Technology has made it easier for consumers to shop around, but retailers are hitting back and using digital innovations and traditional techniques to amass loyal followings.

Retailers are mining data from loyalty schemes to gain customer insight

Shopper promiscuity is here to stay, according to Sainsbury’s boss Justin King. People are now visiting three or four stores and that’s “the reality of grocery shopping”, he said earlier this month.

Today’s shopper is undoubtedly a different breed to even 12 months ago. Hit hard by the downturn, consumers are desperate to unearth what they feel are the best deals. Advances in technology have enabled them to do that faster than ever, wherever they are and whenever they want.

According to an Omnico study, one in 10 shoppers has bought from a rival’s website while in a store and almost a third said they had showroomed. As SAS and Conlumino’s loyalty report this summer concluded, it’s a buyer’s market.

So should retailers be concerned with the trend of shopping around? “Shoppers can still be loyal to a retailer,” says SAS retail specialist Alex Fovargue. “But even if you are 100% loyal to, say, John Lewis, if you’re buying a flatscreen TV you’ll always check somewhere like Amazon just in case. Technology has clearly been an enabler for consumers.”

While a smartphone in a shopper’s hand could tempt disloyalty, it also holds the key to encouraging them not to stray.

As well as being a threat to loyalty, technology provides new ways for retailers to better understand and engage with their customers on a personal level, explains Crispin Lowery, general manager of stores retail at telecommunications, internet and financial services provider Telefónica UK.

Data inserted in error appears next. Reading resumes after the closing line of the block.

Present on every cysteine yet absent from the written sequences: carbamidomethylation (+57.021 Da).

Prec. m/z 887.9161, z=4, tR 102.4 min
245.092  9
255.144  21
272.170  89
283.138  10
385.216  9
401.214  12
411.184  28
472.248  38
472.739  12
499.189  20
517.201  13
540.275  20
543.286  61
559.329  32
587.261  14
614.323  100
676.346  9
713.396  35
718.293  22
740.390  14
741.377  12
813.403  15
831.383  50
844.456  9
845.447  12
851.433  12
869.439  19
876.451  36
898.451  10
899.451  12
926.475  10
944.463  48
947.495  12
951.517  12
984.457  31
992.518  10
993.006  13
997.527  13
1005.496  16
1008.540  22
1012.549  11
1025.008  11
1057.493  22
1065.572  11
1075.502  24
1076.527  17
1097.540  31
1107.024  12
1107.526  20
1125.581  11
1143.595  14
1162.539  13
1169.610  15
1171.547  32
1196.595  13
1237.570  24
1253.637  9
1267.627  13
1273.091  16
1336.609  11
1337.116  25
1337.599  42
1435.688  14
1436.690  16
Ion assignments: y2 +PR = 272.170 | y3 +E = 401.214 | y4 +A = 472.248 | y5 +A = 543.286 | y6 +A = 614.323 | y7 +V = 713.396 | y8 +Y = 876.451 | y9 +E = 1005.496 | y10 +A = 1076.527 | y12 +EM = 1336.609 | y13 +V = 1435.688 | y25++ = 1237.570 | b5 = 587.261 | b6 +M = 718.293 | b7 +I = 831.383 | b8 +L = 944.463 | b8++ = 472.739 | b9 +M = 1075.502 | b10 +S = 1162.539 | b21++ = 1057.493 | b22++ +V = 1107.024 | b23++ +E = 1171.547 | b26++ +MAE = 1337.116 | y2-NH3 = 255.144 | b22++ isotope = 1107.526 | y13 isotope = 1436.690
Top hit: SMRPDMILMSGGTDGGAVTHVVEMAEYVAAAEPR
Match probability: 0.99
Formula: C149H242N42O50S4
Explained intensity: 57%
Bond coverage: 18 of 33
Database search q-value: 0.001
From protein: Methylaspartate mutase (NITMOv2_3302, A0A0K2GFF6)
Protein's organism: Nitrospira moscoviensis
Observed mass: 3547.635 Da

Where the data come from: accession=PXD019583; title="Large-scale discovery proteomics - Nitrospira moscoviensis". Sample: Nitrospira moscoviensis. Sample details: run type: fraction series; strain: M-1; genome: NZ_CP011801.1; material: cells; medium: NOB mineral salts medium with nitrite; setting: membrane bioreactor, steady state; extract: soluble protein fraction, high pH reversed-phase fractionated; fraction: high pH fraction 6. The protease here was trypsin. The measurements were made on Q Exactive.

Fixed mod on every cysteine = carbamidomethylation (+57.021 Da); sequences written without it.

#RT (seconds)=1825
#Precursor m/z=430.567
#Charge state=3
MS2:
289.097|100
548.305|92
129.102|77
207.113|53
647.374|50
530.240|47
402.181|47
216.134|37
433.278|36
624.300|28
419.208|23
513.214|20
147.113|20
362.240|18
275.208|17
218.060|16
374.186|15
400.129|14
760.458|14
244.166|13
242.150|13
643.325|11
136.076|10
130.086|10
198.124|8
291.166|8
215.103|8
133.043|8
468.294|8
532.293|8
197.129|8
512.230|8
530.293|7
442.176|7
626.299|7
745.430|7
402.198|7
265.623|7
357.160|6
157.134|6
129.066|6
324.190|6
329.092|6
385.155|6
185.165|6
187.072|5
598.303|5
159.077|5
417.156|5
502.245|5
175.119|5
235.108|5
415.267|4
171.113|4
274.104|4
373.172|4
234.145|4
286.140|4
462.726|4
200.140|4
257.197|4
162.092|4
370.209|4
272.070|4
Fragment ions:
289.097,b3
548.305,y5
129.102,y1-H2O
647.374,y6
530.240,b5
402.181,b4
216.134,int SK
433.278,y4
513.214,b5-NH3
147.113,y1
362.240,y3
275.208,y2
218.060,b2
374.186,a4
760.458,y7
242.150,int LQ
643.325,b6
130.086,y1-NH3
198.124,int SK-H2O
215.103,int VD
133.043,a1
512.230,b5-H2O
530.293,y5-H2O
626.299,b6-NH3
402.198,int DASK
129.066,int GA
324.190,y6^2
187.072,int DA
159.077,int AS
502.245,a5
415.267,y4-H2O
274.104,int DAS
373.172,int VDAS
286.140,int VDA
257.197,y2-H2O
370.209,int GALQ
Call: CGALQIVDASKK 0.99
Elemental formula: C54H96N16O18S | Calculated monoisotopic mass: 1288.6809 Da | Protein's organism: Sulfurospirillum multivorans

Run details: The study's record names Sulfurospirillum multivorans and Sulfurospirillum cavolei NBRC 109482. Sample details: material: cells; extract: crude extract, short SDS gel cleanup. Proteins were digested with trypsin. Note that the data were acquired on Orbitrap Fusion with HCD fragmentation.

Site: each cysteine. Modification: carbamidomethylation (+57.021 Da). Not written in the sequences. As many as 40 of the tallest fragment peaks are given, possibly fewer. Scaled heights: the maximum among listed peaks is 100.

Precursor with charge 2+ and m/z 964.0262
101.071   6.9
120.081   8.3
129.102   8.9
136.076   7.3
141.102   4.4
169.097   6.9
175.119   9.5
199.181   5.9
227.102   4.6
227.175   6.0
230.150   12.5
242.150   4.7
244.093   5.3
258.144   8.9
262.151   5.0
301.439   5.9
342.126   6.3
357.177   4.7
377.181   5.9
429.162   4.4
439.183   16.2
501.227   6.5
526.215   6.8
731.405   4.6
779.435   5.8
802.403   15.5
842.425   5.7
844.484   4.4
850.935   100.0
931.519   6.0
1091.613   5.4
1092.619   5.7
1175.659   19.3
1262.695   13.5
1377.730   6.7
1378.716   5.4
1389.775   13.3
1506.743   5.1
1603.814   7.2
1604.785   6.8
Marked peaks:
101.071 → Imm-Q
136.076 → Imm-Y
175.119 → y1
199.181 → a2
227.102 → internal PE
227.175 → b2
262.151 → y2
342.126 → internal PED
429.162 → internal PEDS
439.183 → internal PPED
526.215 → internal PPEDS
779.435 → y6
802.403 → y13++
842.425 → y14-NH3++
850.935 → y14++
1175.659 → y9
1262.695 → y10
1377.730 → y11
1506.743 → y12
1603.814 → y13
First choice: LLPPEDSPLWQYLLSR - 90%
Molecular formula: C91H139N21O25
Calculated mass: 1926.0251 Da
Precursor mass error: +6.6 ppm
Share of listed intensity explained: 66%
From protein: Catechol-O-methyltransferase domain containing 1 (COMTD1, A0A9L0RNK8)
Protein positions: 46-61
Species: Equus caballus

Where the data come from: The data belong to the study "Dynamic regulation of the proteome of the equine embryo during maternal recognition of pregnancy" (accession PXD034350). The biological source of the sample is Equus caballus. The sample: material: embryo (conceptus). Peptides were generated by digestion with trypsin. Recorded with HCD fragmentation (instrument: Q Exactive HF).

“Mobile devices will [soon enough] be able to navigate people through stores, alerting them to their friend’s favourite T-shirt, the brand they like on Facebook, or the one with the best corporate social responsibility rating, and all depending on what the consumer values as important to them.”

The possibilities are endless, but so too is the data behind such innovations. Some retailers have yet to fully understand big data while others are embracing it, but nearly all want it, as a rise in loyalty schemes has demonstrated.

Capturing data

The SAS and Conlumino figures show loyalty cards are very popular. About 95% of shoppers have one, while 40% are less likely to shop somewhere that doesn’t offer a loyalty scheme.

The information they offer retailers is invaluable. “Insight is critical and retailers must capture it, segment it, work out what consumers want and how to deliver it,” says Guy Chiswick, managing director at Webloyalty.

Tesco provides a case in point with its Finest and Value ranges, which it developed based on insight from its Clubcard data.

Much of is modelled on that data too, according to David Ciancio, managing director for customer strategy at Dunnhumby, which mines data from the supermarket’s loyalty scheme. Ciancio and his colleagues are in no doubt that loyalty schemes can be a “strategic asset”.

Tesco was one of the first to cosy up to its customers with a loyalty card, while discount bookseller and stationer The Works is one of the latest.

Its chief executive Kevin Keaney claims the loyalty scheme marks “a new approach” to customer personalisation, reward and retention for The Works.

It will provide “a true understanding” of the customers and what they are buying, he says.

“Without a card, it’s hard to do that,” Keaney explains. “Look at Holland & Barrett - why did they do a [loyalty] scheme?

They’ve got no obvious competition on the high street, but they wanted that wealth of information on their customers.

We wanted that too.”

Emotional connections